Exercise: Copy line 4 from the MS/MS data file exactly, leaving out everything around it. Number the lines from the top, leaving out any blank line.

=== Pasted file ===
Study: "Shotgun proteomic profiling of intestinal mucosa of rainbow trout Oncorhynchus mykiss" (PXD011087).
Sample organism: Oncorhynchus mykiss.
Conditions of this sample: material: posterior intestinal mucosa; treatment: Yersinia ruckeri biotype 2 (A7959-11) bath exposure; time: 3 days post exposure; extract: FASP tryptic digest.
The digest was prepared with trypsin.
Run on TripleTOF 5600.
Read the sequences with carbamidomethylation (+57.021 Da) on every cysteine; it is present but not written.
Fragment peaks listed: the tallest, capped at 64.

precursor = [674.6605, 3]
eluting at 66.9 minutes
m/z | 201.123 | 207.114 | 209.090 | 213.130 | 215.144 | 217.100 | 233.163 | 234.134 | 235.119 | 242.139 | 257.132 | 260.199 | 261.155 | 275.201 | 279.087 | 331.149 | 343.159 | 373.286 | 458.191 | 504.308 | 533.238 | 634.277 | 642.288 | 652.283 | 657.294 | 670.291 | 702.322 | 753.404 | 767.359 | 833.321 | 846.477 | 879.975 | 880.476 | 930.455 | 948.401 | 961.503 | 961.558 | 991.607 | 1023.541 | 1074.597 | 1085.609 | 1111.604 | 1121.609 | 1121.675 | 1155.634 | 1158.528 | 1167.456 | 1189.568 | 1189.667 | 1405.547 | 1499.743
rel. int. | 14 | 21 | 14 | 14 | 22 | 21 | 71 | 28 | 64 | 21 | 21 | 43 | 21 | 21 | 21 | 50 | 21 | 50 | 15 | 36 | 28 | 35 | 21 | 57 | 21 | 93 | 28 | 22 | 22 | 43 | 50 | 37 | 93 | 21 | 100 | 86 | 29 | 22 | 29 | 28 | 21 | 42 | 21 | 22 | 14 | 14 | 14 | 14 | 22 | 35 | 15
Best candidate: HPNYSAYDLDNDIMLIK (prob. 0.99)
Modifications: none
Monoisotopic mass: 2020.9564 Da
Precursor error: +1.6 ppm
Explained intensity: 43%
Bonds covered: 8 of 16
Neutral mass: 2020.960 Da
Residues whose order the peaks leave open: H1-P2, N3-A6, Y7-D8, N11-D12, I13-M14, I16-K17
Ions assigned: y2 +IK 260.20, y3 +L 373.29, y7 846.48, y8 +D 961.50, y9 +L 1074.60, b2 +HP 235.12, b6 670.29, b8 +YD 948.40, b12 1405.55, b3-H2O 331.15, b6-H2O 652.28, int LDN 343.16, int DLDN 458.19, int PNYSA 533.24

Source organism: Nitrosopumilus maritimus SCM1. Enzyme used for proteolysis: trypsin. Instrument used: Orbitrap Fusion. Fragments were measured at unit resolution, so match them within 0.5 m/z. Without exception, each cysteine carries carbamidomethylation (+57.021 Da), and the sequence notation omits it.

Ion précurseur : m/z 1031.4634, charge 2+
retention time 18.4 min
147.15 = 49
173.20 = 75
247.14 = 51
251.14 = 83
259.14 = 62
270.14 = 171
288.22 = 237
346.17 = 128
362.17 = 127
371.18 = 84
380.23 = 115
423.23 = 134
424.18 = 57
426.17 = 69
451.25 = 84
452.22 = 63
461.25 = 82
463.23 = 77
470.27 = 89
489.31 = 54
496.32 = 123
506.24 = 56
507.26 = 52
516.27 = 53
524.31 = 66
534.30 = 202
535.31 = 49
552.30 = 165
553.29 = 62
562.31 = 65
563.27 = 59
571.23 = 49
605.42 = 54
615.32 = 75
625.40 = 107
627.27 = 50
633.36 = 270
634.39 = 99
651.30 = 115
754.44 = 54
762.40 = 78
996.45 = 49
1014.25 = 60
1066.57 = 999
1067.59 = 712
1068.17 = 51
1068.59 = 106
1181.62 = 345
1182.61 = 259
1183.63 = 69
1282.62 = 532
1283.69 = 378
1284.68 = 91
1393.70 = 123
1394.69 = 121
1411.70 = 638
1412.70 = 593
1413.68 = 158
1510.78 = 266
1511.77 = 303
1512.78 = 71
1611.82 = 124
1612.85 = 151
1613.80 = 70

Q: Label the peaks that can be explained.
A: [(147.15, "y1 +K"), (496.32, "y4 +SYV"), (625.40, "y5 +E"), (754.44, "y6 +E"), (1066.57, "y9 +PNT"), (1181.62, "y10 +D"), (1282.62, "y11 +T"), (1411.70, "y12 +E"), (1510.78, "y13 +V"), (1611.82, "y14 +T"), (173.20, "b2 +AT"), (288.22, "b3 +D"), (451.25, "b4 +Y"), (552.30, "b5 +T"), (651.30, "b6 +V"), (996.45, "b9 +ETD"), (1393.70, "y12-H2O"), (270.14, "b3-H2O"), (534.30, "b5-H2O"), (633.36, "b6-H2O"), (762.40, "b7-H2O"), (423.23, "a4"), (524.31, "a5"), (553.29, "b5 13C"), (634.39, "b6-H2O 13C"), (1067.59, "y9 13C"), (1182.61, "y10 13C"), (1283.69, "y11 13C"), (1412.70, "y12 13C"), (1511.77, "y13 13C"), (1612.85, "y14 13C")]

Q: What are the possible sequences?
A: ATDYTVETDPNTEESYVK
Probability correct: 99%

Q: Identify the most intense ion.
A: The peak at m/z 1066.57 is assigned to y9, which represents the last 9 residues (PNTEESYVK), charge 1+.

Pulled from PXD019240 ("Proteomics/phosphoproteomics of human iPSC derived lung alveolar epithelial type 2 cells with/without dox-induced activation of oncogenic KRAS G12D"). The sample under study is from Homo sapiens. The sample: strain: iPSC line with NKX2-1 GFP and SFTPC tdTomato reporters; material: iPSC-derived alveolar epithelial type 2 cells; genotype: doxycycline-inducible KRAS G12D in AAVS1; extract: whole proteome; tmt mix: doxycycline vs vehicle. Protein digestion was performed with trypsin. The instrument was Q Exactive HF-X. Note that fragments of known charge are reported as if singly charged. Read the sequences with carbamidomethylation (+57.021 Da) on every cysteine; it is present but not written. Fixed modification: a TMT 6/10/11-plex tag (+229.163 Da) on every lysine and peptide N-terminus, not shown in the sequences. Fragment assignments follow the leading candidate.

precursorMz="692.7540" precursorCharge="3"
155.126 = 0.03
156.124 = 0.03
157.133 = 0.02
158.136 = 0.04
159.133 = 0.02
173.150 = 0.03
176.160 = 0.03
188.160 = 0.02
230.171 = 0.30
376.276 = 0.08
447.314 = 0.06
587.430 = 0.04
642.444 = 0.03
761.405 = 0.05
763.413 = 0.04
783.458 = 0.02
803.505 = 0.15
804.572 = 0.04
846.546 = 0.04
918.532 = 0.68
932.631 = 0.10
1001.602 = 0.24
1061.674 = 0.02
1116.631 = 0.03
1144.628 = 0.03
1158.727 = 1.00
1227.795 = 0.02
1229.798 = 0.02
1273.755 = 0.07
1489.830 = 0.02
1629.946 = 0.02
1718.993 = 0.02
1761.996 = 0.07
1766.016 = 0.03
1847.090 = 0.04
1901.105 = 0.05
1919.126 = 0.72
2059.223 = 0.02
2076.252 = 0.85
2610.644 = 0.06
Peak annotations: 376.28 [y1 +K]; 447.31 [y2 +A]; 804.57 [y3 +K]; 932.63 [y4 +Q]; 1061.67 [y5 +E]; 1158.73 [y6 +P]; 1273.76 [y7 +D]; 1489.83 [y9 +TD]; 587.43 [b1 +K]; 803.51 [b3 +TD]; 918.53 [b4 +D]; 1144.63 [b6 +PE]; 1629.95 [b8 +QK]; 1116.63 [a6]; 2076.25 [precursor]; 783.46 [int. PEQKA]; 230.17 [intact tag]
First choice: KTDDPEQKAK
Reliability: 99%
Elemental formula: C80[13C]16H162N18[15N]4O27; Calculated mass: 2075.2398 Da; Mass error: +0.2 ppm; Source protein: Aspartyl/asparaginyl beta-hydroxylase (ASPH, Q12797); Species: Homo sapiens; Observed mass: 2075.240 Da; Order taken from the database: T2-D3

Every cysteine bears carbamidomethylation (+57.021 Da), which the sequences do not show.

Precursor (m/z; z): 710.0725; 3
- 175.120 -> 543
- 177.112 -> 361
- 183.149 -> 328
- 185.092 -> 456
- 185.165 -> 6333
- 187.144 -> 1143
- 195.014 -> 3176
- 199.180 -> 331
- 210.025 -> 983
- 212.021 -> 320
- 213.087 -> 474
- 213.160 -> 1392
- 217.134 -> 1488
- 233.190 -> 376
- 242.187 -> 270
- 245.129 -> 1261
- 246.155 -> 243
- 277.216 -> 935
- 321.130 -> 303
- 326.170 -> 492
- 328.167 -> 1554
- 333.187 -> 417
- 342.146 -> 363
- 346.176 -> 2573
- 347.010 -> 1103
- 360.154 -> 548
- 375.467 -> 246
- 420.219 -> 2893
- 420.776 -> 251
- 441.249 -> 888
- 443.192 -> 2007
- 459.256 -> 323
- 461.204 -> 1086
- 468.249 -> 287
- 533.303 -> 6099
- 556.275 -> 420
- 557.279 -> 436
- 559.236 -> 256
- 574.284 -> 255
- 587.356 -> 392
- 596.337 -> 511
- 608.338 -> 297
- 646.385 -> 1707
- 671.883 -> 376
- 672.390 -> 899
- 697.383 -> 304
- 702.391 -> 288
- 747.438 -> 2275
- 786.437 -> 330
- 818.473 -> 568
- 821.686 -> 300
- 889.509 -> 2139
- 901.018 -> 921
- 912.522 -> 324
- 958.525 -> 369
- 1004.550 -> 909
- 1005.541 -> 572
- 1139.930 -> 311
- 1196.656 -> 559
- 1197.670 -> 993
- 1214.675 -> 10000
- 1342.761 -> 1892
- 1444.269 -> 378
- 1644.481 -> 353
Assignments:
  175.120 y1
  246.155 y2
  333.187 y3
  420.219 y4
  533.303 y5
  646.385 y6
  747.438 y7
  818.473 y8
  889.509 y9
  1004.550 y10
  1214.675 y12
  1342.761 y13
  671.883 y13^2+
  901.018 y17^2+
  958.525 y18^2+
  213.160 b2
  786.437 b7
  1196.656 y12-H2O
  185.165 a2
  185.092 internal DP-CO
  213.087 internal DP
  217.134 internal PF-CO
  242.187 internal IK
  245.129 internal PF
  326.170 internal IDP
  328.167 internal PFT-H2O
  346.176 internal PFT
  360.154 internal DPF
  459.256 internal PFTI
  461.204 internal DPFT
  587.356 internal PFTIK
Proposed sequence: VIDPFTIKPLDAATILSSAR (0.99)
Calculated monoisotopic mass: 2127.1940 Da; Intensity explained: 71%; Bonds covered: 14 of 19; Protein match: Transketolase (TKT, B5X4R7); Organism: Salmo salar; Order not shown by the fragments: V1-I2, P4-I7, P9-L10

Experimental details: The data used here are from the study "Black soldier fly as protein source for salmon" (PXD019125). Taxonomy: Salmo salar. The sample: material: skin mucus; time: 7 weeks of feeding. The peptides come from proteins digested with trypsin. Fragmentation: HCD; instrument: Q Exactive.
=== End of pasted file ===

The digest was prepared with trypsin.